Using one of Robert Heinecken’s lectures from 1988 as a framework, this film interweaves the artist’s voice with images of his work, creating a portrait of the legendary artist and teacher in his own words. This documentary of a pioneer in the postwar L.A. art scene perfectly captures Heinecken’s political and aesthetic concerns, as well as his understated humor. (2011, Dir. P. Savenick, 45 min.)
L.A.-based artists Sam Durant and Lari Pittman discuss with Stephanie Barron, LACMA senior curator and department head of Modern Art, the lasting impact of Marsden Hartley's abstract paintings, which are featured in the exhibition Marsden Hartley: The German Paintings 1913–1915, as well as its connections to the installation of Durant's own work, Proposal for White and Indian Dead Monument Transpositions, Washington, D.C.
Lunchtime Art Talks take place every Wednesday at 12:30pm. The Hammer's curatorial department leads free and insightful 15-minute discussions about works of art currently on view or from museum collections. This talk will be led by Anne Ellegood, senior curator.
Scottish writer Robin Robertson has published five collections of poetry—most recently Hill of Doors— and has received a number of accolades, including the Petrarch Prize, the E. M. Forster Award from the American Academy of Arts and Letters, the Cholmondeley Award, and all three Forward Prizes. His selection of poems, Sailing the Forest, has just been released.
120 Westwood Blvd., Los Angeles, 90095
How do societies around the globe interpret the roles of men and women? From ancient traditions to contemporary customs in the United States, Middle East, Africa, and Asia, artworxLA students will inv...
Public Engagement Flash Talks provide an opportunity for visitors to glean a unique perspective on art works displayed in the galleries through speakers who are connected to the art in sometimes unusual ways.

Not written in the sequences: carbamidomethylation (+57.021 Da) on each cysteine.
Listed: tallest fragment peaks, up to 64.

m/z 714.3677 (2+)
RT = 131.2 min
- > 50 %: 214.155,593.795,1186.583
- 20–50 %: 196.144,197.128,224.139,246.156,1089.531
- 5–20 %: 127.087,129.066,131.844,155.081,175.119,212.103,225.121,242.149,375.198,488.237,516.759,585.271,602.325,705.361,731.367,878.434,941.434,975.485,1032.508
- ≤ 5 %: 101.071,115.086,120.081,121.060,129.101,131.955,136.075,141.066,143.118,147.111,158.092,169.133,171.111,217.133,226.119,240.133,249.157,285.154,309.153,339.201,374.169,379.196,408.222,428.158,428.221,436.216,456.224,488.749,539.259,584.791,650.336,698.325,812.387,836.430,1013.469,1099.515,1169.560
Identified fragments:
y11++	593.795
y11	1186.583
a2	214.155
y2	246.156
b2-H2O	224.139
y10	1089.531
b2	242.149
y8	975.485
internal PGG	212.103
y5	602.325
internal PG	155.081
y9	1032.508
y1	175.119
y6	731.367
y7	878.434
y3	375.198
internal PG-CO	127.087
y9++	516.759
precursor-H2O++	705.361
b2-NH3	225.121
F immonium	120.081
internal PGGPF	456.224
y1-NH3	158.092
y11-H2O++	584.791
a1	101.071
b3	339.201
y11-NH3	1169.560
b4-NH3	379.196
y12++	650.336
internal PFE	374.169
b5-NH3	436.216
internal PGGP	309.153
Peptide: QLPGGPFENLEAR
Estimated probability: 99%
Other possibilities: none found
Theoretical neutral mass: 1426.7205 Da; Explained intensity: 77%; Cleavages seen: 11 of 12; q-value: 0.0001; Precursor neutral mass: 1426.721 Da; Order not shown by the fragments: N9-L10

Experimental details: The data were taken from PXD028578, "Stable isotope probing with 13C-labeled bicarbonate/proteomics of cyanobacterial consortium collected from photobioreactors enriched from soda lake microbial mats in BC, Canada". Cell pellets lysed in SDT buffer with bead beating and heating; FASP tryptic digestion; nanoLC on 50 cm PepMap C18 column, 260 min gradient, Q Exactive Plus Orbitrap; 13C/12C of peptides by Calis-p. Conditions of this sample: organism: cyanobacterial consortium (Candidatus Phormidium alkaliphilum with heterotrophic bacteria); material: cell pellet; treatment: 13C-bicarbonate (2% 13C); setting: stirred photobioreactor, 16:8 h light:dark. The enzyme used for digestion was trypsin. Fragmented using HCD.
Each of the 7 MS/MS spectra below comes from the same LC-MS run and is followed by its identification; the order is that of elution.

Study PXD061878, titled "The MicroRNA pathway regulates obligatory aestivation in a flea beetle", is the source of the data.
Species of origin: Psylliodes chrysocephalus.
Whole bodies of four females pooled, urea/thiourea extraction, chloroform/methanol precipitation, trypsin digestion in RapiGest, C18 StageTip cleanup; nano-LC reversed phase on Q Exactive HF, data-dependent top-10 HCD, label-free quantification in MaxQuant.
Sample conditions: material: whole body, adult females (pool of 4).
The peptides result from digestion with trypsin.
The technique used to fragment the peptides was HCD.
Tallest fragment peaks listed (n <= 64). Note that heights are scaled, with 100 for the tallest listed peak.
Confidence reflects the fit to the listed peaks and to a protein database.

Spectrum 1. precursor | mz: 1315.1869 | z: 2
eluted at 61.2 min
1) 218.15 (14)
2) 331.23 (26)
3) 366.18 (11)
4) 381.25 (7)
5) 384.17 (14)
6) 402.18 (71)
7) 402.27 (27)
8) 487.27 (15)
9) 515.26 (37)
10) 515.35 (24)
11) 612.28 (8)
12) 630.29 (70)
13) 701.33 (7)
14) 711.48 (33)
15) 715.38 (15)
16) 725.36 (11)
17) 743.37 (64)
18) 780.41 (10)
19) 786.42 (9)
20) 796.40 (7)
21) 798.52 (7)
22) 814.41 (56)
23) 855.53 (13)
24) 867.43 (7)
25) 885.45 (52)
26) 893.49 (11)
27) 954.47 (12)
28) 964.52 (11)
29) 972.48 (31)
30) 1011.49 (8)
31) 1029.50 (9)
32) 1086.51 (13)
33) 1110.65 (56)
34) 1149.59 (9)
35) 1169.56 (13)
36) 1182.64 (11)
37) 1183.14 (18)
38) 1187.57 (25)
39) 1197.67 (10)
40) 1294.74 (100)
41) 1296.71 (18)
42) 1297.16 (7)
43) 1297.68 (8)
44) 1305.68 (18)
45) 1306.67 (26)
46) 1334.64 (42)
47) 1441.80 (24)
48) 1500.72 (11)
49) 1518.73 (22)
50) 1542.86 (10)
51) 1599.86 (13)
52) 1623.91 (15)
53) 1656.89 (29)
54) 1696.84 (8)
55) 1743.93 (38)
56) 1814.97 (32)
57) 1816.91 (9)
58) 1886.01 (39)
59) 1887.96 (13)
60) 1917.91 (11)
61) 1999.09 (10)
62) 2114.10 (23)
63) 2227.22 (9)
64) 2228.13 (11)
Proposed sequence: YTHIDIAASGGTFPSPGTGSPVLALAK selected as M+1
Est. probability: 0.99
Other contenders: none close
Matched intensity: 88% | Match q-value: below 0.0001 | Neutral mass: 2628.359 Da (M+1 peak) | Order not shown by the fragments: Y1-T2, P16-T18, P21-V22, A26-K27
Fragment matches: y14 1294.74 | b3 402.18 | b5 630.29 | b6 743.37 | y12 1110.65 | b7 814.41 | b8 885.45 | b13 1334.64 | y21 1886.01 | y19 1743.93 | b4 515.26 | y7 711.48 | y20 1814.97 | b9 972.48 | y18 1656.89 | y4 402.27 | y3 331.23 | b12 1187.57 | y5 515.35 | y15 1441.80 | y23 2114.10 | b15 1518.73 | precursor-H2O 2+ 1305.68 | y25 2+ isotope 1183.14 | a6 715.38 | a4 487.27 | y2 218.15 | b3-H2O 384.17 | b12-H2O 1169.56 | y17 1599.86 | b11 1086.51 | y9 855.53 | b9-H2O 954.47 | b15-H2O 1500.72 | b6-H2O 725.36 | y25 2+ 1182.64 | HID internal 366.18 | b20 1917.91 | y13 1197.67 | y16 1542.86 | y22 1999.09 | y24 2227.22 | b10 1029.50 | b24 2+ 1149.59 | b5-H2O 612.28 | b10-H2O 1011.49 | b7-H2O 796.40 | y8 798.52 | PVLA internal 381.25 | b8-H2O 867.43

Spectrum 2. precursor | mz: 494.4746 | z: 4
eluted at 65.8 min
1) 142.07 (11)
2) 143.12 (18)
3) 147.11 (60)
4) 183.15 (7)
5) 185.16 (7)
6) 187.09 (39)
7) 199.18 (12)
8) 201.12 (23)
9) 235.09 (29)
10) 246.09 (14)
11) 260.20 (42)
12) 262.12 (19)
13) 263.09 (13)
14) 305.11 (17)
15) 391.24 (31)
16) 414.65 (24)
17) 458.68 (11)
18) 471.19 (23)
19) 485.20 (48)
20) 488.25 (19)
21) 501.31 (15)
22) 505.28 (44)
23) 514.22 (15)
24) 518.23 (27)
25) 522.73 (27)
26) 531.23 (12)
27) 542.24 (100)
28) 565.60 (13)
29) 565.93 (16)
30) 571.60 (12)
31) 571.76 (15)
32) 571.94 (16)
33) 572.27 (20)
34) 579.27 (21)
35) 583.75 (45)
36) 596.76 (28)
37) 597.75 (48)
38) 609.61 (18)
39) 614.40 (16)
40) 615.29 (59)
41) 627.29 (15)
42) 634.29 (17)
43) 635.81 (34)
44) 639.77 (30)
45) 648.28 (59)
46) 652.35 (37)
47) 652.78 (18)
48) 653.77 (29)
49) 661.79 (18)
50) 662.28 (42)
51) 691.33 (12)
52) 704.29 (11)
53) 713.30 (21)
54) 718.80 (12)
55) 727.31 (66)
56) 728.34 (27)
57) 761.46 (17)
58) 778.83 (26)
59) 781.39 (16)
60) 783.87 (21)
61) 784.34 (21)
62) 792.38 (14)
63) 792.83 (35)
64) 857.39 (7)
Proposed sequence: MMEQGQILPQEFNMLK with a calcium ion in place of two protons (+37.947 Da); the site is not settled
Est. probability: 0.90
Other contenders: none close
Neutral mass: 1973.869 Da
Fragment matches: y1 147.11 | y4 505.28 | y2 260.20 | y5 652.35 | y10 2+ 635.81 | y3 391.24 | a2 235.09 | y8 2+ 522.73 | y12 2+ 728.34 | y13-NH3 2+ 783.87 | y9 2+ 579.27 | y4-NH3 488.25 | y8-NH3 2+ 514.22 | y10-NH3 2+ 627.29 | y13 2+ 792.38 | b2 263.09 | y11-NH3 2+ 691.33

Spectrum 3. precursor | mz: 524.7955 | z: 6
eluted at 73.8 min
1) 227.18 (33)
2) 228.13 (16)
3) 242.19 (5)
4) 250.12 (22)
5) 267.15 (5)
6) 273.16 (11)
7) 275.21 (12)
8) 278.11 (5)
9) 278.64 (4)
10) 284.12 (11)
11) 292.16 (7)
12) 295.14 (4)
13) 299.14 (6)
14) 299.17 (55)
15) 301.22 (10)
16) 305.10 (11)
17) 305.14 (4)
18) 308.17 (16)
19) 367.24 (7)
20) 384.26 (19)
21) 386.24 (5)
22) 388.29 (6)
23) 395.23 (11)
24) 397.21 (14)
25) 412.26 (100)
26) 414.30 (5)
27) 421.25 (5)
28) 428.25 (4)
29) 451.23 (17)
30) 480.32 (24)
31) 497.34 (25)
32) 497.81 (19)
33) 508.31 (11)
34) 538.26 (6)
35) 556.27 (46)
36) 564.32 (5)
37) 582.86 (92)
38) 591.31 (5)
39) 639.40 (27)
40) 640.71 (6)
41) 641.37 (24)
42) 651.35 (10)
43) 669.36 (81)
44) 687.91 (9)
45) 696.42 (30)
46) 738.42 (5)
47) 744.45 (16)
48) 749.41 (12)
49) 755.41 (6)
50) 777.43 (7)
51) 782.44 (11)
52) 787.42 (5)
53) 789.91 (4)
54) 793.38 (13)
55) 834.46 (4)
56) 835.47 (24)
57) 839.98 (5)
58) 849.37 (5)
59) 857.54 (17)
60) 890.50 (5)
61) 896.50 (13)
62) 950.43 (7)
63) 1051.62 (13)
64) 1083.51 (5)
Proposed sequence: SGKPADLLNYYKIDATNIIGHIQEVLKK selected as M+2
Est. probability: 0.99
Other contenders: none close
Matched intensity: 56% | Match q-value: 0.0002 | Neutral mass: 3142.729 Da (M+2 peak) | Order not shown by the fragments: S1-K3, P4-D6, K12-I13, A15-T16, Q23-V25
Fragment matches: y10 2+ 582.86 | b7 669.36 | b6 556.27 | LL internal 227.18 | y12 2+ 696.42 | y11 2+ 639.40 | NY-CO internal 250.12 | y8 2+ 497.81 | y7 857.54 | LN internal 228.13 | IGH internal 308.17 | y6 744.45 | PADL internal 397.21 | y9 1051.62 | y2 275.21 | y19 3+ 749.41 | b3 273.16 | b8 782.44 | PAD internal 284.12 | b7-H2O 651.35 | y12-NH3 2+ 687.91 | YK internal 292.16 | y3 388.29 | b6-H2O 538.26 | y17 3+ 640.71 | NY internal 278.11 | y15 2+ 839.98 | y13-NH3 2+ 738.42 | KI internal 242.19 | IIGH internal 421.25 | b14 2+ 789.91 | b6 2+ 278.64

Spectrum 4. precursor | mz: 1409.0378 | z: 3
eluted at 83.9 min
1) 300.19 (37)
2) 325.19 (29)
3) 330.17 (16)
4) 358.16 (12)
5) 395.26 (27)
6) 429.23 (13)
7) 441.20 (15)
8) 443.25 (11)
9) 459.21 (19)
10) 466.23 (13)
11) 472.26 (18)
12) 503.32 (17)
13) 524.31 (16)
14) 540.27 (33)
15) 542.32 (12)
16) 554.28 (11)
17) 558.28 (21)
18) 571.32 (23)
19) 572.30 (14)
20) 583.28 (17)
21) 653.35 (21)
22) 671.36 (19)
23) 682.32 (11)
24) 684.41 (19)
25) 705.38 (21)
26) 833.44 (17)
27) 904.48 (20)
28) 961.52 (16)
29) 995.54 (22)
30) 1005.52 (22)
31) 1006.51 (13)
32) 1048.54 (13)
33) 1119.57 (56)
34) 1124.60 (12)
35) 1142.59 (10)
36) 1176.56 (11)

For this talk on Yuri Ancarani’s current Hammer Project, Dr. Jim Hu, Director and Henry Singleton Chair in Robotic and Minimally Invasive Surgery, will give us a brief overview from a medical perspective on the use of the Da Vinci surgical system. This innovative medical tool is prominently featured in Ancarani’s film, Da Vinci (2012), one of the films that make up the trilogy current on display at the Hammer, La malattia del ferro (The disease of iron; 2010-12).
Archibald Motley: Jazz Age Modernist presents a full-scale survey of one the most important artists of the Harlem Renaissance, featuring the painter's visual examination of African American culture during the Jazz Age. The exhibition covers Motley's entire career, including periods in Chicago, Paris, and Mexico. Motley received his formal training at the School of the Art Institute of Chicago and went on to create strong and somewhat solemn portraits of his community, as well as vividly hued, lively scenes of crowded dancehalls that reflect the colorful spirit of the Harlem Renaissance. The exhibition features a number of paintings depicting the black communities of Chicago and Paris just before and after the Great Depression, and concludes with introspective moments of quotidian life in Mexico, made during the artist's travels during the 1950s.